Remember This? Candy Cigarettes

Dorri Partain
Contributor


What type of sweets will you find in your trick-or-treat bag? Candies that were once popular may be controversial today.


Candy “cigarettes” first appeared as a novelty item in the 1930’s, following the popularity of chocolate and bubble gum shaped as cigars or cigarettes.

Packaged in boxes that closely resembled actual cigarette packaging, the artwork often mimicked popular brands of smokes with similar names. The candy sticks, depending on the manufacturer, were dipped into a red coloring on one end to mimic a lit cigarette.


Concerned that children would be led to try tobacco products at an early age, candy cigarettes were banned in the state of North Dakota from 1953-1967.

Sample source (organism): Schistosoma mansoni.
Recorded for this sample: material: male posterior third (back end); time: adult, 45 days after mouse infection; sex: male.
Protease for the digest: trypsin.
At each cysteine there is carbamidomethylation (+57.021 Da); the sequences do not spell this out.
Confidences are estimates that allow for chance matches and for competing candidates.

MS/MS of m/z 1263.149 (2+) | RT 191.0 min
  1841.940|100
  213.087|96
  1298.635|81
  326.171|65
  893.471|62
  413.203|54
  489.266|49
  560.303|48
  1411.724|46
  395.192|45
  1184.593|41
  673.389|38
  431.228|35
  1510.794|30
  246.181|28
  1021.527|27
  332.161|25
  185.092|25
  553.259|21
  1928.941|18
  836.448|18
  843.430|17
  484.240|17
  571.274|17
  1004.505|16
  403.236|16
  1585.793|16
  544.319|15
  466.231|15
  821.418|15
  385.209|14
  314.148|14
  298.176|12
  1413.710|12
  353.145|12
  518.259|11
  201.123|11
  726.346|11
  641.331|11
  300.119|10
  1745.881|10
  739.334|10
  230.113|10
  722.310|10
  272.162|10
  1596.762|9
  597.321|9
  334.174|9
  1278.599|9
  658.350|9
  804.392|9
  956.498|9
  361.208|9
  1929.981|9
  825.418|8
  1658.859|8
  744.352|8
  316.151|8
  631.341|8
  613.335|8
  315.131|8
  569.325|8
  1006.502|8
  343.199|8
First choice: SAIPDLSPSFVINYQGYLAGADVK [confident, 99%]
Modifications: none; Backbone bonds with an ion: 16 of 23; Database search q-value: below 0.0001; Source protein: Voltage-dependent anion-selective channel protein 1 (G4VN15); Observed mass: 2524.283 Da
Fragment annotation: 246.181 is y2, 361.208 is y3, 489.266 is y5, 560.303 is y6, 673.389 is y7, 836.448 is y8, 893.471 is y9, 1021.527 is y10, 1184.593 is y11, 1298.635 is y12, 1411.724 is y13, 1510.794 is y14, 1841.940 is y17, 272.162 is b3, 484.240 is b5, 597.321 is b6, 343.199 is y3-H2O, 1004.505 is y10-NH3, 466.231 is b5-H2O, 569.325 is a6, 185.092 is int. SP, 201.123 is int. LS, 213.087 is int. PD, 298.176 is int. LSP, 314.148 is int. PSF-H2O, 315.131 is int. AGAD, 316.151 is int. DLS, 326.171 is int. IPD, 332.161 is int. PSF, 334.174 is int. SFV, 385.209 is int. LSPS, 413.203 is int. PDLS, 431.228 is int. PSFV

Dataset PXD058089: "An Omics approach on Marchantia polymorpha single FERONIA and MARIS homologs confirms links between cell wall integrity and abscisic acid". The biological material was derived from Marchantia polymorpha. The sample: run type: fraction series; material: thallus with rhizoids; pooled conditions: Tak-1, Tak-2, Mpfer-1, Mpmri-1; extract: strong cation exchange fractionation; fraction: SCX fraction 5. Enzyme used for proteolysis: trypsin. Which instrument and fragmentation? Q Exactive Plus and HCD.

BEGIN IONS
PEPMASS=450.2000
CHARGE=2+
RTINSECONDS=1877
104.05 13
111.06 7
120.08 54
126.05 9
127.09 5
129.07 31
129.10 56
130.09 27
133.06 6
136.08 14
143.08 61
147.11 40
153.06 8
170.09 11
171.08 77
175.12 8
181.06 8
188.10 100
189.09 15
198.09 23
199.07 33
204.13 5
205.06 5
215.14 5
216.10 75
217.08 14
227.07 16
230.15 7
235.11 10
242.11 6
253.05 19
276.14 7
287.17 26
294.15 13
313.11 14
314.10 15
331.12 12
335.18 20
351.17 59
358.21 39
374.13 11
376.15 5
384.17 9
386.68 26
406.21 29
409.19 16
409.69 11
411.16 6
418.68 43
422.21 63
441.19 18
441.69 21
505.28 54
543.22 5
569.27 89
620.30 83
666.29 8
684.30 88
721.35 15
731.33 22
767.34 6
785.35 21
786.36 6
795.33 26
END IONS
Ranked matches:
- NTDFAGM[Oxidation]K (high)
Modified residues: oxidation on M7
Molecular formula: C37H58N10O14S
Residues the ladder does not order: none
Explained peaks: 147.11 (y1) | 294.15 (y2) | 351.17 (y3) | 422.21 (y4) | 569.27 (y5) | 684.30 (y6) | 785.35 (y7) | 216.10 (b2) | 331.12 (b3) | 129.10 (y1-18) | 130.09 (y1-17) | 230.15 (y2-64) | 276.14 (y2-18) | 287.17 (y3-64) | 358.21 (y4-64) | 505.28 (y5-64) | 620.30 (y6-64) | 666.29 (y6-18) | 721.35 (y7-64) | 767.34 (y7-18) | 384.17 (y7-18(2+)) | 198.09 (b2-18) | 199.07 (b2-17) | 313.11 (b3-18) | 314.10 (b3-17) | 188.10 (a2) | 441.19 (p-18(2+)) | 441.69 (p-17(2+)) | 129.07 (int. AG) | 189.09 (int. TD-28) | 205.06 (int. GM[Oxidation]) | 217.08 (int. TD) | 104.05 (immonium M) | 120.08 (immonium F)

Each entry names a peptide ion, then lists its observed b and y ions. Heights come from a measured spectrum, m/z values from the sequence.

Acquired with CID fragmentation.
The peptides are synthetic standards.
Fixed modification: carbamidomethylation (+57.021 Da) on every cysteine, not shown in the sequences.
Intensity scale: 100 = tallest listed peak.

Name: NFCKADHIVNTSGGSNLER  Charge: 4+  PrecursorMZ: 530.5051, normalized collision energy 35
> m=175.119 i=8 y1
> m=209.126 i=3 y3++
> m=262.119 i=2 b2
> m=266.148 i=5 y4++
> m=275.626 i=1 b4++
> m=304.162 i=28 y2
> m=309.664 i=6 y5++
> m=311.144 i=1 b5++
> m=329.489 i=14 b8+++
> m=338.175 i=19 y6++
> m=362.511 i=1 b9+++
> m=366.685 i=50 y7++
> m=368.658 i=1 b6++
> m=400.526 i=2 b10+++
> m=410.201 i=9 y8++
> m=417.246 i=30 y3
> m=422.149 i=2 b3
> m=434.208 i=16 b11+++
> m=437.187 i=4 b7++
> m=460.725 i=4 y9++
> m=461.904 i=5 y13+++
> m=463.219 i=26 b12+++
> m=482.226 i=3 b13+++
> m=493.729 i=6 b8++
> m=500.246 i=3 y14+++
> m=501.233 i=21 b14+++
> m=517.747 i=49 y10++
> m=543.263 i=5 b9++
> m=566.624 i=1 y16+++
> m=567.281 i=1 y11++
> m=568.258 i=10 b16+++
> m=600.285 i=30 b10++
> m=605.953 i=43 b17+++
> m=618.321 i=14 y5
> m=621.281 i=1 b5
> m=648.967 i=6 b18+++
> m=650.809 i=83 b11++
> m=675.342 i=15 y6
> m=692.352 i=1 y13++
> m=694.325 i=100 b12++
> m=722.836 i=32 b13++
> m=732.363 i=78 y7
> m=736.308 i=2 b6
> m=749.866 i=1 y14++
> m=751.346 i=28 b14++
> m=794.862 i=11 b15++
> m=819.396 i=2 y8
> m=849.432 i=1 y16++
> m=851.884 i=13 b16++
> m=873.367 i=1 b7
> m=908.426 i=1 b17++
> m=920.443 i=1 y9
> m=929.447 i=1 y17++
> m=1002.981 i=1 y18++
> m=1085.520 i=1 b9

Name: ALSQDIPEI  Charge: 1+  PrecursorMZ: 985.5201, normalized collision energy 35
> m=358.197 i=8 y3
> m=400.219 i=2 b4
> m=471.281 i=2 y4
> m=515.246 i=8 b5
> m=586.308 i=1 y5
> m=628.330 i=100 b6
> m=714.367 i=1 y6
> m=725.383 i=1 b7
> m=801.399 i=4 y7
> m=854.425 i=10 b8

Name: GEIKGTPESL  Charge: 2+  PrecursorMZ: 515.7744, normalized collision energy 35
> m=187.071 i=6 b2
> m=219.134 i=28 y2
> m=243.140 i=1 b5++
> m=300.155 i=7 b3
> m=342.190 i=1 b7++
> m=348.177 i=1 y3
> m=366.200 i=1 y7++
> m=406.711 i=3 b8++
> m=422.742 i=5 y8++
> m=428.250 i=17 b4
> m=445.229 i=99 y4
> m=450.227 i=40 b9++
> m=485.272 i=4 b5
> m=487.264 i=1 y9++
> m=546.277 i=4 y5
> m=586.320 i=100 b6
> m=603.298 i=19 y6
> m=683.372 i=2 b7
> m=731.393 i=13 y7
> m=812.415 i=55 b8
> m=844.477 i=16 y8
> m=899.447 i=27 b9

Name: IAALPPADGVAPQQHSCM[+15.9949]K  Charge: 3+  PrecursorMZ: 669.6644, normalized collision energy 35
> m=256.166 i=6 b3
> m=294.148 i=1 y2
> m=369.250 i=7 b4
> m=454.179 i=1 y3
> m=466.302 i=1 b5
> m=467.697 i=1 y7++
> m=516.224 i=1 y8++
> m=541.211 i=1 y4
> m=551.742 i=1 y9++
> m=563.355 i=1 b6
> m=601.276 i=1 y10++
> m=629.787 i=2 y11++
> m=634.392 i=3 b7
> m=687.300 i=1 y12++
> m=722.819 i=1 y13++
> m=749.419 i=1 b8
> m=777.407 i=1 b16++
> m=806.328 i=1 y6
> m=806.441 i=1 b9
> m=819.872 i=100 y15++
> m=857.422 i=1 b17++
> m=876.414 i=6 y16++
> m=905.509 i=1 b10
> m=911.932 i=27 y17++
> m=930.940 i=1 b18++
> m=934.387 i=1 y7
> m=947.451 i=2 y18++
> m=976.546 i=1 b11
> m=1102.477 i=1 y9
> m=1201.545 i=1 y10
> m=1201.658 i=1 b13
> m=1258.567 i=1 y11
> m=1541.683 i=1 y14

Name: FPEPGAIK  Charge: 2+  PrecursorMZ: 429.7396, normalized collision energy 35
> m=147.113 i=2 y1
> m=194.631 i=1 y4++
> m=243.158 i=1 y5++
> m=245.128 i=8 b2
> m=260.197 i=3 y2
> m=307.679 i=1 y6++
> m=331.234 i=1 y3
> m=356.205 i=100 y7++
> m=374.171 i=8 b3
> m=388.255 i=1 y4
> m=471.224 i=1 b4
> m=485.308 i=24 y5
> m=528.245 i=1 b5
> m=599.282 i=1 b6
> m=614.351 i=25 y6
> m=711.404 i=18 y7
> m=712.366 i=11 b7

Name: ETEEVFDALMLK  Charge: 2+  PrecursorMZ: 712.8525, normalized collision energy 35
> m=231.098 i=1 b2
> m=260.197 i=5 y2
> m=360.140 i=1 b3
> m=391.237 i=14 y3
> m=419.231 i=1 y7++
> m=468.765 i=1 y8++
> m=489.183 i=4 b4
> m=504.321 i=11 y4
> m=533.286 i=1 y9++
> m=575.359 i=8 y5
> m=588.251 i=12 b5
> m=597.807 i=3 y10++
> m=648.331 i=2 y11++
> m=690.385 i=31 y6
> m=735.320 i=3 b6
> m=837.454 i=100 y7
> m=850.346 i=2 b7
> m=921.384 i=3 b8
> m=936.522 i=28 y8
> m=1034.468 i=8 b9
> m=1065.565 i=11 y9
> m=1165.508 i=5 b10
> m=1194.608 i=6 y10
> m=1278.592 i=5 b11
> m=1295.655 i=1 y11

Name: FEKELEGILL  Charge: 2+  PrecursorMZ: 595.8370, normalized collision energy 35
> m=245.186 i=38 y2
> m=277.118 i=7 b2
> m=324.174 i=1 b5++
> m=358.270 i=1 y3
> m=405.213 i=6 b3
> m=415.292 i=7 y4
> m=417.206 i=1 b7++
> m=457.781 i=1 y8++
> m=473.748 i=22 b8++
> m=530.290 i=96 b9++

Candy cigarettes were packaged in two sizes, with the larger box containing 10 candy sticks. Smaller boxes containing four sticks were the more popular choice for Halloween distribution.


Composed of a mixture of dextrose (sugar), corn starch, tapioca, beef gelatin, and artificial flavor, the extruded shape is cut or broken into 2.5-inch pieces; the taste is similar to toothpaste.


In 2009, the Food and Drug Administration banned the production of candy marketed as cigarettes under the Family Smoking Prevention and Control Act, though most manufacturers had dropped the use of the word “cigarettes” on the candy packaging by 1970.


Distributed as World’s King Size Candy, this package from World Confections of Maplewood, New Jersey may resemble a cigarette box, but is clearly labeled as candy. The candy sticks are a product of Colombia, South America.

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